This article originally appeared in Lights On, a newsletter by Lou Del Bello covering energy and climate change in India.
On August 5, 2019, the Indian government abruptly revoked Jammu and Kashmir’s special status, transferring more powers to the central government.
Hydropower is a major resource in the region, and observers were expecting a revival following the political overhaul.
Not only is India home to the world’s highest peaks, but also to the most troubled ones. The Hindu Kush Himalayan region is a threatened ecosystem, whose nations are bound by hostility more than conservation efforts. Jammu and Kashmir, with its borders disputed between India and Pakistan, has seen it all – from terrorist attacks to water wars. And despite producing lots of green electricity through hydropower, its people are chronically energy starved.
This week marks one year since India’s sudden decision to withdraw Kashmir’s special constitutional status, splitting it into two union territories with less autonomy, giving Delhi a more direct role in its governance. While the move was extremely charged politically, the government justified it with the promise of a development boom. This sounded like good news for the most abundant yet underdeveloped energy source in the region.
So how did it all go?
Political turmoil, green recovery?
At the time, hopes were high for the hydropower sector, which was struggling with artificially low tariffs and huge upfront costs. The government had recently reclassified big dams with a capacity of 25MW or more as renewable sources, so they could count against India’s climate targets. This meant boosting the 22 percent of total renewable share by an additional 19 percent.
With its estimated 20GW of hydropower potential, of which just 16 percent is exploited, Jammu and Kashmir promised to be at the forefront of this transformation.
One year later none of these aspirations has materialised – only in part due to the coronavirus crisis. For starters, the promised investment race “hasn’t happened,” Haseeb Drabu, former finance minister of Jammu and Kashmir, tells me. “It’s a fact. The pandemic caused of course a huge problem, but even in the six months before [the lockdown] nothing happened. And I don’t see anything happening right now.”
And big dams seem to be facing trouble too. The private sector hasn’t exactly flocked to Kashmir to build dams, since it was ‘opened for business’. And as I reported on Monday, plans for a cluster of dams on the Chenab river are facing a big setback after the management of the 624MW Kiru power plant project, worth $1.2 billion (Rs 9,000 crore) and approved in March 2019, has fallen under investigation for grave violations of rules and guidelines.
Hydro has deep structural issues, particularly in the Himalayas. “Building such large, complex infrastructure in these remote mountains is challenging,” says Aditya Valiathan-Pillai, a specialist in regional electricity trade with the Delhi think tank Centre for Policy Research. “Managing the infrastructure finance, particularly with delays, is challenging. You often run into mucky soil across the Himalayas, which one can do little about.” Then there is the problem of clearances, where responsibilities are distributed across scales of governments, and delays often pop up at multiple levels.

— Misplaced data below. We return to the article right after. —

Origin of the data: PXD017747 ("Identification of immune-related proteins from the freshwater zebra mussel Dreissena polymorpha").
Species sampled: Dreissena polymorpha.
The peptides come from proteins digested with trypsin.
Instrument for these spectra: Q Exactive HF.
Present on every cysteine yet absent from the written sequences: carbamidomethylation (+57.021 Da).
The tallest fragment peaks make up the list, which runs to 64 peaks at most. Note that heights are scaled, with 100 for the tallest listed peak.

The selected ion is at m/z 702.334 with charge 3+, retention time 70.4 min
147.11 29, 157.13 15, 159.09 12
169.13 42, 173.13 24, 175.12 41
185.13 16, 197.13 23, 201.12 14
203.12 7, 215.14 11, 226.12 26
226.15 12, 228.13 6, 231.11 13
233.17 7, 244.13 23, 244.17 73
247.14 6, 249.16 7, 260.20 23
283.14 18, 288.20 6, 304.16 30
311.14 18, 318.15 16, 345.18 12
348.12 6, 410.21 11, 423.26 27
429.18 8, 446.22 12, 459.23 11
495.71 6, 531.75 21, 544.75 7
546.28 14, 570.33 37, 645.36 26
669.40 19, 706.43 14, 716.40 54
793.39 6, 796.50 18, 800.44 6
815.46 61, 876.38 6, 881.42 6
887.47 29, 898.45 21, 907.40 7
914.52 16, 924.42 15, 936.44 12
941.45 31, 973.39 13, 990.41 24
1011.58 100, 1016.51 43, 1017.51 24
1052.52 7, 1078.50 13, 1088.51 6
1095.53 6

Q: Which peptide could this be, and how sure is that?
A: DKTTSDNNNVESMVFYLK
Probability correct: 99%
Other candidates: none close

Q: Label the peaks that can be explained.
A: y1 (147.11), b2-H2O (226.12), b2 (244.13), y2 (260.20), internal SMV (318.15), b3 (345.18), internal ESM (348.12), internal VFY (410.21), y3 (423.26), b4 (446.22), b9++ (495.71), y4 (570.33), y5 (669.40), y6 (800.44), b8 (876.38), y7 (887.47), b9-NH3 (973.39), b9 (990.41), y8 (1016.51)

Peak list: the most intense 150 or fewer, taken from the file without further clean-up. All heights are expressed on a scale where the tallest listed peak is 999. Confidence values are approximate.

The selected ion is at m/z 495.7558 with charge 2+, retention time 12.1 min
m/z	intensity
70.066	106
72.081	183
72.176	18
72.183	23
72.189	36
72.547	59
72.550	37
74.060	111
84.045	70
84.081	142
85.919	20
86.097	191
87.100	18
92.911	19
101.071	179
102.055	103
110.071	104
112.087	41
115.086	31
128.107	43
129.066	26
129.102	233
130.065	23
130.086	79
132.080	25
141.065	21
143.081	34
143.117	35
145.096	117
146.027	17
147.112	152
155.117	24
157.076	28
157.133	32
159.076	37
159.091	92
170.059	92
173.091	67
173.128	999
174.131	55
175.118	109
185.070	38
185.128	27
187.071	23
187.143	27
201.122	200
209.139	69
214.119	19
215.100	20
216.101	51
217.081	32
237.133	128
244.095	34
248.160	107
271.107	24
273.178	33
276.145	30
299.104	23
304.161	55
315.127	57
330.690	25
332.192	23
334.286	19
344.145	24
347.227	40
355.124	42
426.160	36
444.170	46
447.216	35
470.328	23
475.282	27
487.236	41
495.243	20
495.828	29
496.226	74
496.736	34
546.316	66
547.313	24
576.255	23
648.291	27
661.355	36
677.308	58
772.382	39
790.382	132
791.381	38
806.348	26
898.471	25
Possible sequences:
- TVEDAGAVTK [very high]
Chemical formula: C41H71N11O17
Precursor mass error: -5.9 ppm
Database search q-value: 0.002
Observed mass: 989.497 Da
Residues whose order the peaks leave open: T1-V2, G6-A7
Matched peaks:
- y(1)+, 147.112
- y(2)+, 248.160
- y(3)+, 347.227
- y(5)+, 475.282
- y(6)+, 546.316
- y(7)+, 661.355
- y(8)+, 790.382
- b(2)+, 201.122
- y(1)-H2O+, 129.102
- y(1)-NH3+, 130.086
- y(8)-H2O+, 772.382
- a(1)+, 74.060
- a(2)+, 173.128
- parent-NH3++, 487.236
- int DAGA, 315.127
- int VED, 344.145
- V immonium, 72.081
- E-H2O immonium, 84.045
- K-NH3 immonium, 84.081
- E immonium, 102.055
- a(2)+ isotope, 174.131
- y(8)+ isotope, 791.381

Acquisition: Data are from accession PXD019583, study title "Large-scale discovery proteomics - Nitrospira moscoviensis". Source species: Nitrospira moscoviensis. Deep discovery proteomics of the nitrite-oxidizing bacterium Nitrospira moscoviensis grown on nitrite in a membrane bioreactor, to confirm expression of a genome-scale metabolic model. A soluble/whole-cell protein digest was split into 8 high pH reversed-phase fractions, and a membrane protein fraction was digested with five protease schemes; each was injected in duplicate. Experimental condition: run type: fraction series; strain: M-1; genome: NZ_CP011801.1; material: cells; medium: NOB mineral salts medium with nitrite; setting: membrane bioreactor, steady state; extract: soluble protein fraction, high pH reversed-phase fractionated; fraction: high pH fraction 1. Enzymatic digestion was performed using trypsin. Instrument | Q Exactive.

The government has been offering various forms of support to large hydro, which it hopes will expand to 60GW of installed capacity in the next ten years. Under the draft Electricity Amendment Act 2020, expected to pass early next year, the government specifies a minimum percentage of hydropower energy that states will have to purchase as part of their portfolio. This ‘must buy’ policy would ensure that hydropower would sell even if prices were not competitive. Good plan, if India’s distribution companies weren’t too broke to even consider buying overpriced power.
Double edged sword
Despite the setbacks, hydro remains strategically important for various reasons. It can be used as a backup in combination with solar and wind, to keep the power running during a cloudy day or when the wind is not powerful enough to spin the turbines.
But in Jammu and Kashmir, hydropower is also away of controlling the waters that India shares with Pakistan under the 1960 Indus Waters Treaty: damming key water bodies such as the Chenab river doesn’t violate the rules but can have impacts on the speed and quality of water downstream. But while its position upstream offers some leverage to India over Pakistan, the lack of trust between the two countries means that every new project will be challenged, and the cross border cooperation that is essential to manage the mountain ecosystem will keep hanging by a thread, says Ashok Swain, professor of peace and conflict research at Uppsala University.
The situation is so problematic at the moment that the Indus Water Treaty doesn’t cut it anymore, if it ever did, Swain says. “We just need to wait for the time when leaders from both sides of the border will deem it politically beneficial to cooperate.”
Revoking the special status of Jammu and Kashmir was never about economic development, Haseeb Drabu says. It was an ideological argument to justify ending a decades long struggle for independence and strengthen India’s grip on its hostile neighbour. Big dams remain unlikely actors in this battle. They are helping India progress towards its clean energy goals, and the government will keep investing in Jammu and Kashmir to expand its fleet. It will just happen much more slowly than what was promised, and with the additional complication of political warfare.
Lou Del Bello is a climate and energy journalist currently living in New Delhi. She has previously lived in, and reported from Italy, the UK, and Kenya. She tweets at @loudelbello.